Liam ‘voice like a snow-gritter’ Neeson in survival horror mode, here.
In Alaska, a team of oil drillers are just coming to the end of their secondment to the icy wasteland. One of them, Ottway (Neeson), is in emotional turmoil following the death of his wife, and contemplates suicide, even going so far as putting a shotgun in his mouth.
Barrel end first, of course.
He’s not sick.
Not managing to go through with it, instead he finds himself on the flight to Anchorage that will take the drillers home when calamity strikes: the plane goes down, in the middle of nowhere, and only seven survive.
With little in the way of supplies – only what they can salvage from the wreck – their position looks perilous, and is made all the worse when it soon transpires that their most pressing concern is not the Arctic terrain, but a pack of wolves, into whose territory they have inadvertently crashed.
Which will kill them first?
Or the slyly intelligent, massively territorial wildlife?
And it should be a load of old cobblers, but it works terrifically well.
Neeson is perfectly cast as the sour, embittered old gizzard who just happens to be something of an expert on all things lupine.
The director makes excellent use of the terrifyingly frozen landscape, casting an emotionless eye over the terrain to really drive home the full extent of the survivors’ plight.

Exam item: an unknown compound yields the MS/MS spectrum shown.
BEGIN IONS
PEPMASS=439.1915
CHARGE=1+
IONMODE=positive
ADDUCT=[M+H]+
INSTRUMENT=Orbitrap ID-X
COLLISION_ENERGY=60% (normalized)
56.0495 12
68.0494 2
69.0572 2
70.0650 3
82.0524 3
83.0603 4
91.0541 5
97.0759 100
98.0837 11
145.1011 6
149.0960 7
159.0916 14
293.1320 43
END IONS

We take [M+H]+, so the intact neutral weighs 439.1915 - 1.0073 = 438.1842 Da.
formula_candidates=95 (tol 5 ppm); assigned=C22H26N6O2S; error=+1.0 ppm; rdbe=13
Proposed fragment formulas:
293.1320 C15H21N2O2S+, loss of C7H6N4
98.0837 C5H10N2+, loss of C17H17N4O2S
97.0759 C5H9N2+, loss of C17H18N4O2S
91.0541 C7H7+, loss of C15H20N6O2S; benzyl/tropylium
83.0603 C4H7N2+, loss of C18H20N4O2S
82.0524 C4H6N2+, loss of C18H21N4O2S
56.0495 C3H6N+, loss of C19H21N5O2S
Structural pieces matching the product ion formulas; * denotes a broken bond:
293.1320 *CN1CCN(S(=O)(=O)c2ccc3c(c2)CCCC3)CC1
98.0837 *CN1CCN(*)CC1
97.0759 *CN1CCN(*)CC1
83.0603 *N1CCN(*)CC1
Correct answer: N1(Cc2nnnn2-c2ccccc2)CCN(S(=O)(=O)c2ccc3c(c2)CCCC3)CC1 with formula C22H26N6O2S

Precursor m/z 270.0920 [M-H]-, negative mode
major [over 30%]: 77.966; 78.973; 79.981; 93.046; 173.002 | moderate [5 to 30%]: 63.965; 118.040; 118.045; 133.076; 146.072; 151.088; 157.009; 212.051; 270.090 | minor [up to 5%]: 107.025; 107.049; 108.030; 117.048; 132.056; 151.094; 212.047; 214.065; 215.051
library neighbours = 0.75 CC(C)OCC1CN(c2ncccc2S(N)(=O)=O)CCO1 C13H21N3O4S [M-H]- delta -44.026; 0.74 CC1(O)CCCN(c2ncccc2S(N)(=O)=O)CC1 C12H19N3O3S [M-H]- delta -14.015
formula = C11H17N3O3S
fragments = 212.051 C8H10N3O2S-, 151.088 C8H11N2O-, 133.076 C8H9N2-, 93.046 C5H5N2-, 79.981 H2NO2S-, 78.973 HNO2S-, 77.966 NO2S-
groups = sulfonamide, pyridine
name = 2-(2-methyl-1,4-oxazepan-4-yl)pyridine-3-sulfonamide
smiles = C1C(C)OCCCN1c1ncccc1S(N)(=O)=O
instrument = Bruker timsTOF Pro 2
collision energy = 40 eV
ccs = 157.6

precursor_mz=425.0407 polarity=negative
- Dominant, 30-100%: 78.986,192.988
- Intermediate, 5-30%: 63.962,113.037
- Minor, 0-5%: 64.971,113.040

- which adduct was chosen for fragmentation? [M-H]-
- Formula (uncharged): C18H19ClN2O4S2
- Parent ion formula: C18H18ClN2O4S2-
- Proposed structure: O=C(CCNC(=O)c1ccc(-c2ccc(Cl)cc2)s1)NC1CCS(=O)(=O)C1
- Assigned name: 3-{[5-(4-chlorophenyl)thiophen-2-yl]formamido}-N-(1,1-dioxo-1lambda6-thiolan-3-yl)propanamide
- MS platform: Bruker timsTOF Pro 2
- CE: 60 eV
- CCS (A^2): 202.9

The wolves themselves are a menacing foe and, though much could be discussed about the plausibility of such usually timid creatures acting in this manner, relax folks; it’s only a movie.
It’s a tough watch on occasion, too, with one particularly grisly sequence involving
the removal of an already dead wolf’s head using nought but a small penknife.
Shown in graphic detail, this scene caused quite the murmuring amongst the audience.
With a bleakness infused in every shot, this may be a Hollywood movie, but it strays far from the well-trodden territory of cliché and
instead forcing the viewer to really think about the conditions the men found themselves in.
Surprisingly powerful stuff.
Also, that first scene in the plane with Neeson felt authentic and was touching. That still is stuck in my mind.
The Trick William Potter, is not minding that it hurts.